Yes, 18/8, 18/10, and 18/0 stainless steel are all weldable. 18/8 stainless steel, composed of 18% chromium and 8% nickel, is strong, weldable, ductile, and easy to fabricate. Arc welding techniques including TIG (tungsten inert gas), MIG (metal inert gas), MMA (manual metal arc), and SA (submerge arc) apply to both 18/8 and 18/10 stainless steel, which has 10% nickel and 18% chromium. Despite not having nickel, 18/0 stainless steel is nevertheless weldable with conventional welding methods, though not as easily.

Are 18/8, 18/10, and 18/0 Stainless Steels Magnetic?

It depends. 18/0 stainless steel, also known as 430 stainless steel, contains chromium but not nickel, resulting in a ferritic microstructure which is ferromagnetic. Nickel-containing stainless steels such as 18/8 and 18/10 are austenitic. This microstructure is not generally magnetic. 18/8 stainless steel can become mildly magnetic through cold-working processes. Magnetic properties are crucial for various applications, influencing the suitability of stainless steel for specific uses and industries.

Are 18/8, 18/10, and 18/0 Stainless Steels Good for Cookware?

Yes, 18/8, 18/10, and 18/0 stainless steels are all suitable for cookware, but each has different characteristics. The 18/8 and 18/10 stainless steels are especially suitable because of their higher nickel content, which offers better durability and corrosion resistance. This makes them perfect for cookware that comes into contact with acidic foods. For basic cookware applications, 18/0 stainless steel is still suitable, although it does not contain nickel and may be more prone to corrosion.

Do 18/8, 18/10, and 18/0 Stainless Steels Contain Lead?

No, 18/8, 18/10, and 18/0 stainless steels do not contain lead. Stainless steel is primarily composed of iron, chromium, and nickel (in varying proportions), with additional elements such as carbon and manganese. Lead is not a component of stainless steel alloys. Therefore, cookware made from these stainless steel grades is safe for food preparation and consumption, as it does not leach lead into food.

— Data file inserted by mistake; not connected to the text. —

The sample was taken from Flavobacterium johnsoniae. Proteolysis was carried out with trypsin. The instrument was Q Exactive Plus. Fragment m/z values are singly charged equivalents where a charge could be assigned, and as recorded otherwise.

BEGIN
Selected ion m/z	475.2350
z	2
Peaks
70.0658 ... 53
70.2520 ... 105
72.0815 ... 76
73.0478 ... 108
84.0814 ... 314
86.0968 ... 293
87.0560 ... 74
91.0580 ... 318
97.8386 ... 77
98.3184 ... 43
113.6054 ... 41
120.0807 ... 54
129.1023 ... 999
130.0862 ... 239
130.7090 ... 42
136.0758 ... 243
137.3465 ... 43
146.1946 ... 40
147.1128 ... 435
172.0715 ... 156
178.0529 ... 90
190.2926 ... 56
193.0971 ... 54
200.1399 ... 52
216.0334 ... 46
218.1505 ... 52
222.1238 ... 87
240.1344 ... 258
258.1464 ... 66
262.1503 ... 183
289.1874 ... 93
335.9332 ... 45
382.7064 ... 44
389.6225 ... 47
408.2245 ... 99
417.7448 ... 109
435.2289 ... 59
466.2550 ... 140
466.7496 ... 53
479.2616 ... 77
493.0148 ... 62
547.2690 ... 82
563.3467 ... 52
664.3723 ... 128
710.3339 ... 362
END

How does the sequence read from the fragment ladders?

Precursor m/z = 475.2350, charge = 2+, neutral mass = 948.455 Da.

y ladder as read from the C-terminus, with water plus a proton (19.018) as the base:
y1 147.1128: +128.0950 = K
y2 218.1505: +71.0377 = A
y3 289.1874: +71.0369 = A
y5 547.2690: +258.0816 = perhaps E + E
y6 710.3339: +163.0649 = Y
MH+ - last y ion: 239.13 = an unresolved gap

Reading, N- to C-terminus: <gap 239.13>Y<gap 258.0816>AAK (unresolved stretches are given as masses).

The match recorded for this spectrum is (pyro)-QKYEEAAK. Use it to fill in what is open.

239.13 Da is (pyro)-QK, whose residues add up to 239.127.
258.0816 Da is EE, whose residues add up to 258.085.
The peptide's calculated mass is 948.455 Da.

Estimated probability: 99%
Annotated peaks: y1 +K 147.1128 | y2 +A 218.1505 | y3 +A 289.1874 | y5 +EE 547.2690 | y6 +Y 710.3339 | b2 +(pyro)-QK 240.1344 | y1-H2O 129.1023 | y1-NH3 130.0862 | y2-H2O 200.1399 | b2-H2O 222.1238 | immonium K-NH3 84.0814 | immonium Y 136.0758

How Much Do 18/8, 18/10, and 18/0 Stainless Steels Cost?

The prices of 18/8, 18/10, and 18/0 stainless steels vary according to the product form, market demand, and composition of the alloy. Generally, 18/10 stainless steel is the most expensive due to its higher nickel content and molybdenum, which results in superior corrosion resistance. 18/8 stainless steel typically falls in the mid-range in terms of cost, while 18/0 stainless steel is the most affordable option due to its lack of nickel and slightly lower corrosion resistance performance.


This article presented 18/8, 18/10, and 18/0 stainless steels, explained each of them, and discussed their various differences. To learn more about 18/8, 18/10, and 18/0 stainless steels, contact a Xometry representative.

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Xomety X
Team Xometry
This article was written by various Xometry contributors. Xometry is a leading resource on manufacturing with CNC machining, sheet metal fabrication, 3D printing, injection molding, urethane casting, and more.